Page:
January 07, 2020 1 min read

The original "Jurassic Park" movie hit the big screen more than 25 years ago. But even now, a mention of the Tyrannosaurus rex brings to mind (for many of us, at least) the brown-green, scaly monster that roars like a lion in that film.

When Steven Spielberg made the Hollywood blockbuster, paleontologists didn't know much about the T. rex — only seven or eight skeletons existed in the fossil record. Since then, however, a dozen more T. rex skeletons have been found, changing our understanding of the creatures

Now, scientists know that the T. rex was likely colorful and bird-like, preferring opportunistic scavenging to chasing down prey.

"It's possible that it had feathers, was pink, and danced to attract mates," paleontologist Jack Horner, who served as the science adviser for the five "Jurassic Park" movies, told Business Insider. "That's a pretty big change from what see in the movies."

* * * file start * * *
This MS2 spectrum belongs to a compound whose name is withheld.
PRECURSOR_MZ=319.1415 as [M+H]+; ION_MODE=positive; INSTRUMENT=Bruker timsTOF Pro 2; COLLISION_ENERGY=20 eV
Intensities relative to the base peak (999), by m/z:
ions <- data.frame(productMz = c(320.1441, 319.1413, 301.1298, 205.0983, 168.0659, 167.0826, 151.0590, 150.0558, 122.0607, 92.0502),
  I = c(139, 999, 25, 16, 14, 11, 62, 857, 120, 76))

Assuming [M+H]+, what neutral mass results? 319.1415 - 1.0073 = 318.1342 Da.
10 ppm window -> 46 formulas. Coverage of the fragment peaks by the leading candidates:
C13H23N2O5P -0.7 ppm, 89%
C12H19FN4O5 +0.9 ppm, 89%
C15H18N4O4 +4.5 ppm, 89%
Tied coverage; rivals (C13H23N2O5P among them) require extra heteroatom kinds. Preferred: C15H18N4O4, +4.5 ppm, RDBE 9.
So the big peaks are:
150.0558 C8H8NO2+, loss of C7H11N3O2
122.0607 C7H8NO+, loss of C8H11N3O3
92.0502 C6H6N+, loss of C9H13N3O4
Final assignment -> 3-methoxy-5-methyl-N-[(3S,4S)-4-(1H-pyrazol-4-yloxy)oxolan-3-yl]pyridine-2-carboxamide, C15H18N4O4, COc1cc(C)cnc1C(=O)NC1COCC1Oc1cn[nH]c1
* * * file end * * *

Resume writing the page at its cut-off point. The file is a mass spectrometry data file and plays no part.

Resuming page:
Similar factual inconsistencies apply to the other dinosaurs depicted in the films, too. For example, paleontologists now know that the long-necked Brachiasaurus didn't have elephant-like feet. The Dilophosaurus didn't spit venom, and raptors probably had the beginnings of feathered wings. 

Read more here:  Business Insider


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